Fed Explores Repo Market as “Modest” Inflation Continues
“An experimental bond-trading program(Alt) being run at the Federal Reserve Bank of New York could fundamentally change the way the central bank set interest rates.” The program is called a “reverse repo” facility and may help “raise short-term rates in the future to fend off broader threats to the economy…under this system, the Fed would raise short-term interest rates by borrowing in the future against its large and growing securities portfolio.” Furthermore, “since the Fed has pumped $2.5 trillion into the economy by purchasing bonds, the old system (shifting its benchmark federal-funds rate) won’t work unless the central bank pulls much of this money out.” So by using the securities on its balance sheet as collateral, the Fed could solicit loans (of which the Fed can also set new rates) from “money-market mutual funds, banks, securities dealers, government-sponsored enterprises and others.” Two Fed economists argue that the new program “would give the Fed more precise control over short-term rates” by putting its large balance sheet to work (collateral), extending their influence over markets beyond the federal funds market and it may also save taxpayers money. Matt Levine argues that this is just more proof that nobody trusts the banks anymore: “Shadow banking – intermediation of lending and short-term funding by things other than traditional banks – is increasingly important because nobody trusts the banks…as banking loses ground to shadow banking, it’s only natural for the central bank to get into central shadow banking.” As the Federal Reserve comes up with new ways to control short-term interest rates and extend their influence over markets, this is what keeps them up at night: the Producer-Price Index dropped 0.1% in November, the third month that the US has seen pressure from defla – I mean, uh, disinflat – or uh…modest inflation? The core index increased 1.3% over the 12 months ending in November. Vince Morales, vice president of investor relations with PPG Industries, says we’ve seen “modest inflation.” “Modest inflation.” Words are funny. Also, local broker Megan Watts says the Fed’s forward guidance is all wrong. They need to be focusing on the MUI: Men’s Underwear Index.
Asia: Irrational Exuberance or the Next Growth Frontier?
William Pesek of Bloomberg News sees irrational exuberance in Asia (eg. “rallies in Indian stocks, hopes for a resurgent Japan and the blind faith that China can grow at a rate of 7 percent forever”). He argues that Central Bankers like Raghuram Rajan, Haruhiko Kuroda and Zhou Xiaochuan are better at distracting (ie. “refilling the punchbowl”) than they are implementing real reform. Meanwhile, Japanese PM Shinzo Abe is pledging ¥20bn in development assistance to Southeast Asian countries to “demonstrate Japan’s commitment to the fast-growing region and to act as a counterweight to China’s growing influence there.” This is coming on the heels of Chinese President Xi Jinping’s “charm offensive” in Southeast Asia where “the new Chinese leadership duo demonstrated considerable diplomatic savvy, focusing on deliverables in two areas of great importance to Southeast Asia: trade and infrastructure.” As growth slows in China and Japan continues its currency war, expect a lot of exuberance and competition over who will get to supply the next growth frontier.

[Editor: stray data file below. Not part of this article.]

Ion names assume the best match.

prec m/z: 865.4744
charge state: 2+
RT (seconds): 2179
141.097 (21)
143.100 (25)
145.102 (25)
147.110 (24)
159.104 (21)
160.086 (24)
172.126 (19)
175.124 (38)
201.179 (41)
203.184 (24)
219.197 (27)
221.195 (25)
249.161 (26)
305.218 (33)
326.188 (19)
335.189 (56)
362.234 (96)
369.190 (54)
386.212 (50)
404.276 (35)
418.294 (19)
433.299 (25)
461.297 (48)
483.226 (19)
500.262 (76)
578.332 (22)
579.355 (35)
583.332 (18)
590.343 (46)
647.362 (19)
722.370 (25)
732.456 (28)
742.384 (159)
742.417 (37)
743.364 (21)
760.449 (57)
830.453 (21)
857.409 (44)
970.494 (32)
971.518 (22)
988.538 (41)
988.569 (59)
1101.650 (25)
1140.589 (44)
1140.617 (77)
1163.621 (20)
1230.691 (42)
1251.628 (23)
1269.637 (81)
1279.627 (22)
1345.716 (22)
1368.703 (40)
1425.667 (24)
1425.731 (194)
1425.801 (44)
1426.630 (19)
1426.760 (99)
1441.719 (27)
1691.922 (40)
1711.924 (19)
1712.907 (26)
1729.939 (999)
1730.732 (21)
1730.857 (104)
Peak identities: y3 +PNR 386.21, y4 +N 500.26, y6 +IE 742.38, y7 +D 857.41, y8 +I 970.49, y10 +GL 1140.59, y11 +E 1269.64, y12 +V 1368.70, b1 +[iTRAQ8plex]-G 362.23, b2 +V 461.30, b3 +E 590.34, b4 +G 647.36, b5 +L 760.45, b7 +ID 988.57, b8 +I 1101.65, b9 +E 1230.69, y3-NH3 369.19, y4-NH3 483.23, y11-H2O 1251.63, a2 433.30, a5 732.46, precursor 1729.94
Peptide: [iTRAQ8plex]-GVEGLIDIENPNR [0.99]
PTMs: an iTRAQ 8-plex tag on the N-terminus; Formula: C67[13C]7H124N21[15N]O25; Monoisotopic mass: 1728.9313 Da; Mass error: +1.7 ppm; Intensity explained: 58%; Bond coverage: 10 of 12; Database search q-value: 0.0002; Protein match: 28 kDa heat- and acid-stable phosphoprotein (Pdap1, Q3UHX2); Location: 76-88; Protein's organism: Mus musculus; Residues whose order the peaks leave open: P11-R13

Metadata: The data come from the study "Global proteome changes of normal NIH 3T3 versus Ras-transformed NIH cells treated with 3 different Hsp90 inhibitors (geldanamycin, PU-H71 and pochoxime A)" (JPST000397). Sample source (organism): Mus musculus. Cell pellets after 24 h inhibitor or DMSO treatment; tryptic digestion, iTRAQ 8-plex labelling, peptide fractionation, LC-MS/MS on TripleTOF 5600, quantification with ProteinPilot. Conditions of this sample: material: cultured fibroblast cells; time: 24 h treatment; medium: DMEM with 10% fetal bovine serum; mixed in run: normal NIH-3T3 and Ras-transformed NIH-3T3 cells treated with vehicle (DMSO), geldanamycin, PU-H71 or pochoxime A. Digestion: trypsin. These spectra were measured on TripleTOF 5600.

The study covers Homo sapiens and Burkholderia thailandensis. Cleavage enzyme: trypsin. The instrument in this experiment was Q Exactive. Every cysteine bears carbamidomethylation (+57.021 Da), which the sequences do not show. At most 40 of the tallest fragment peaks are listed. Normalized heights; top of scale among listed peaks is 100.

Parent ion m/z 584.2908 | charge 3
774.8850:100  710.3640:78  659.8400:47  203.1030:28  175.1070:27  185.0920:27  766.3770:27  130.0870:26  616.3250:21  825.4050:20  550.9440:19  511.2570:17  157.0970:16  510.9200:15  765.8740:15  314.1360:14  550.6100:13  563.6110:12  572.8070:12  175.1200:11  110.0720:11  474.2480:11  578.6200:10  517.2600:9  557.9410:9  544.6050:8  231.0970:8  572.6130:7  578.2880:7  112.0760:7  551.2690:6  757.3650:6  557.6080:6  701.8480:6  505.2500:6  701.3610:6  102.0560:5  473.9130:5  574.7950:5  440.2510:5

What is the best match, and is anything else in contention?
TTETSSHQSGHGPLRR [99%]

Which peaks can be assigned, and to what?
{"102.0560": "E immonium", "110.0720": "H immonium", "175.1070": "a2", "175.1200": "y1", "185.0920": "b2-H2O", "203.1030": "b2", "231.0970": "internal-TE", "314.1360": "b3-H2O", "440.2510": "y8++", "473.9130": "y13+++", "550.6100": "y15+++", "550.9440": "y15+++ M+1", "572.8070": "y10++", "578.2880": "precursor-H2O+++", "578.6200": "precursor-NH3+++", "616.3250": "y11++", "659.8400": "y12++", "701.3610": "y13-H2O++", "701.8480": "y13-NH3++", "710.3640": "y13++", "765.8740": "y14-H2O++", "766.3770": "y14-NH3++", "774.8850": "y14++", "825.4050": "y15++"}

This is kind of amazing and somewhat supports my original thesis that because Boeing workers live in one of the best places to get a job in the United States they believe they will be just fine without Boeing in Seattle. Boeing has said that this is their “best and final counterproposal.”
Consider this your token Bitcoin article. One interesting dichotomy in regards to Bitcoin is surfacing though: in the anti-Bitcoin camp you have the European Banking Authority and central banks in New Zealand, France, China and probably India, and in the pro-Bitcoin camp you have Bank of America, the Federal Reserve (maybe) and JPMorgan (definitely). When you consider the recent debate over the $US as the world’s unquestioned reserve currency, this line in the sand between the United States and the rest of the world over Bitcoin seems interesting but maybe I’m connecting dots that don’t actually connect…
The US Transportation Department is seeking public comment and will join the US Federal Communications Commission in reviewing the 22 year old ban on in-flight use of cell phones. FCC engineers are now saying there are no technical reasons to ban the devices on flights in the US but unfortunately people are still annoying: “I don’t want the person in the seat next to me yapping at 35,000 feet any more than anyone else,” FCC Chairman Thomas Wheeler.
Natural Gas prices are at a 2-½ year high as the United States experiences one of the coldest early winters in more than a decade, giving a boost to producers and squeezing margins for utilities. Commodity trader Emil van Essen says “if natural-gas prices go too high, I want us to be short this market because I do not think we are going to run out of gas,”…Ok…”I think the [natural-gas] market is going up, but then it’s coming down.” My my.